Issue #2(2) 2014 Astronautics

Technology drives space exploration: we won’t make it to Mars without investment

David W. Miller Chief Technologist

Today NASA is developing the missions of the future. We are working to extend human presence into the solar system by developing the new technologies and advanced capabilities that are essential to safely take us from missions such as the International Space Station (ISS), which rely on close contact with Earth, to those that are Earth-independent. Self-sufficiency is essential to an eventual crewed landing on Mars.

Later this year, NASA will launch the first test flight of the Orion spacecraft. We are building the rocket that will carry us out into the solar system. We are operating numerous Earth and space science missions, studying our Sun, exploring our solar system, searching our galaxy for Earth-like planets, and looking back to the beginning of time as we explore the outermost reaches of our universe.

Our near-term activities on our human journey to Mars are going to be defined by a regular cadence of compelling human and robotic missions building to more complex missions over time, from a one-year increment aboard the station, to the proving ground of a mission to an asteroid and, finally, to an Earth-independent mission to Mars.

Groundbreaking space technologies will help enable these missions, stimulate the economy, contribute to the nation’s global competitiveness, and inspire the next generation of scientists, engineers and explorers. With the Space Launch System heavy lift rocket and Orion spacecraft coming online soon, the next great leaps in space exploration are within our grasp, but these leaps require our continued investments in technology today.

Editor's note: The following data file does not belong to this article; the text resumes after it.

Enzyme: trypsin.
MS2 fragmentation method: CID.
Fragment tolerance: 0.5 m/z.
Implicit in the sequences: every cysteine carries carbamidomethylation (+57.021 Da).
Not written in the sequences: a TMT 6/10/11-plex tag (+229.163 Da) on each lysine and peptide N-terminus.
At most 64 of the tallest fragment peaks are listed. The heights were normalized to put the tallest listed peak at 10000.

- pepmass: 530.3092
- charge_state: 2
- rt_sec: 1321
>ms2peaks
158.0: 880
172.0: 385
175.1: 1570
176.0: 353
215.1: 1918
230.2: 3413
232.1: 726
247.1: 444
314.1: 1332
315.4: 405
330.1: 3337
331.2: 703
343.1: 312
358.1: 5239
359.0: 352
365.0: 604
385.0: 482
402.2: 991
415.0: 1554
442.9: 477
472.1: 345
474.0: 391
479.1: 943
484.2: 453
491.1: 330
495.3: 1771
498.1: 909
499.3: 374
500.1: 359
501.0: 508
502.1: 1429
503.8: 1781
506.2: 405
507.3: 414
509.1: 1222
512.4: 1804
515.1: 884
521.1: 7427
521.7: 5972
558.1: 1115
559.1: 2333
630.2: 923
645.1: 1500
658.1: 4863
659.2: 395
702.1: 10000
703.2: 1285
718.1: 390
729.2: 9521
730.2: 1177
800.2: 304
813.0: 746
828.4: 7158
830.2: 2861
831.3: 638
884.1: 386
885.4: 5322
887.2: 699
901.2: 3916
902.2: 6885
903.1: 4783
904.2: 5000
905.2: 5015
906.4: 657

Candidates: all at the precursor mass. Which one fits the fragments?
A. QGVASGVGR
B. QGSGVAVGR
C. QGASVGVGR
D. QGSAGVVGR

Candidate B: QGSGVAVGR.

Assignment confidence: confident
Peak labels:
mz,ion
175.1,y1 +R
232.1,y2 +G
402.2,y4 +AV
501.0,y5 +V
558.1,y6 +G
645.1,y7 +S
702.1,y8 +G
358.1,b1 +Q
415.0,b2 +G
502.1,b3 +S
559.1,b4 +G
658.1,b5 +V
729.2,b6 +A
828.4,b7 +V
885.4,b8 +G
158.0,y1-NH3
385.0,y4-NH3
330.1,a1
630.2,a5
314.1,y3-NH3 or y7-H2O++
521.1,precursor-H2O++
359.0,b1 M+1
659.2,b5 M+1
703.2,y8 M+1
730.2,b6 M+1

Innovation, investment and understanding

A 5 per cent scale model of the Space Launch System (SLS) is ignited at NASA’s Marshall Space Flight Center. SLS will be the most powerful rocket ever built for deep-space missions, including to an asteroid and ultimately to Mars

The technology we need for these bold missions includes those that fly, such as advanced launch systems, lightweight composite structures, in-space high-efficiency propulsion, more capable scientific telescopes, and larger landing systems. But equally important are those that stay right here on the ground, such as advanced manufacturing, automated test and evaluation, data assimilation techniques, and new engineering design tools. Both are essential in terms of improving capability and affordability, as well as reducing risk.

I believe that in order to realise our goal of expanding human presence into the solar system, we need to consider the following challenges and opportunities.

First, it is difficult to predict where an innovative idea will originate, what it will grow into, and what problems it may be employed to solve. We need to incentivise innovation because if we only prescribe technical solutions from the top down, we miss potential game-changers that emerge from the bottom up, from the fertile minds of people everywhere. We should encourage innovators within government, academia and commercial industry to collaborate on new emerging technologies that may enable spaceflight capabilities that were previously unattainable. NASA is working to engage citizen scientists, Makers, students, industry and the general public in our work through a variety of programmes, including prizes and challenges.